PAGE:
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I see...

72km is just a arbitrary value (and I fact my calculation was with 75km and rounding induced errors) .  Assuming we first reach a arbitrary circular orbit just out of the atmosphere is not necessary but useful.

There here is several factors that only matter during launch/atmospheric.  All those factors contribute to make launch to East cheaper (possible exception being inconsistent Piloting).  Assuming we first reach a arbitrary circular orbit just out of the atmosphere let us recognise there is a difference while for a first approximation is sufficient to know that launch we st will use some extra deltaV ,  at minimum twice Kerbin's rotation velocity.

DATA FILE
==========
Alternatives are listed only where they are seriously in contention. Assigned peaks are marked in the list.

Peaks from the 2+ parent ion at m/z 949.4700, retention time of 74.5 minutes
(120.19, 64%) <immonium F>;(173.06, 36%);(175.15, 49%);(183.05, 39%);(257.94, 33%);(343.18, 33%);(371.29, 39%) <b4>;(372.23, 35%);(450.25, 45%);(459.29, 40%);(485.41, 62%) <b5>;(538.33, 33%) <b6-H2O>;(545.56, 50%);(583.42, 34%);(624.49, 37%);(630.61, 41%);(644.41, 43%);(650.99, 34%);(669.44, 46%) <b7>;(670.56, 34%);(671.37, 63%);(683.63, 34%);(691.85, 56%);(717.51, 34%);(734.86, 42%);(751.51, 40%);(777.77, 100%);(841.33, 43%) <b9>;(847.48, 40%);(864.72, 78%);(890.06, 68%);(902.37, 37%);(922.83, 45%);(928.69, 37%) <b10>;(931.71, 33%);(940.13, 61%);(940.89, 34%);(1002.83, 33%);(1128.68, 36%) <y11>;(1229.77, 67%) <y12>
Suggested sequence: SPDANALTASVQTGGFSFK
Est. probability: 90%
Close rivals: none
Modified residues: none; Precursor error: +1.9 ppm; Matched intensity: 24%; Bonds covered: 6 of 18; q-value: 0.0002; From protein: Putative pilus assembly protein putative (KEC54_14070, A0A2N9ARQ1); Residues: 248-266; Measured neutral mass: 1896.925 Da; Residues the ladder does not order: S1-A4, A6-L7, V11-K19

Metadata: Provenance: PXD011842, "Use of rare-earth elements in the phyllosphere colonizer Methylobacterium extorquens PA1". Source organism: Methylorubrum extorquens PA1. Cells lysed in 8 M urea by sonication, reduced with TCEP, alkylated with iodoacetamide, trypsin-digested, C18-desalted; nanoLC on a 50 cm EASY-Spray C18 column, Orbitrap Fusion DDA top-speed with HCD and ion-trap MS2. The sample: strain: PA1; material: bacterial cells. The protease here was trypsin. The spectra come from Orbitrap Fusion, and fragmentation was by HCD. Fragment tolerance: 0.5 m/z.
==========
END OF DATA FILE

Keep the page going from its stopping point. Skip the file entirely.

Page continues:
Even if we directly launch (which indeed will increase overall efficiency)  we need,  in actual flight, time perform the maneuver.  In fact we don't 'skip' any flight phase,  rather we perform then in a continuous and combined way.  We just pass from putting effort in 'getting into space'  to 'staying out of the atmosphere'  to 'reaching target apoapsis'  without interruptions or much a notice. In any case the later phases will be performed at higher altitude then the previous (just because we are going up).  For the sake of analysis is useful to consider its done at a certain altitude,  by the very nature of our procedures a arbitrary altitude.

We may not know exactly where the turning point is, but  Reactordrone's conclusion that if the target orbit launching east is a better option.

And for a target orbit at least that high the most fuel-efficient way it's to raise the apoapsis to the edge of the SoI,  invert the orbit, adjust apoapsis/periapsis to target orbit.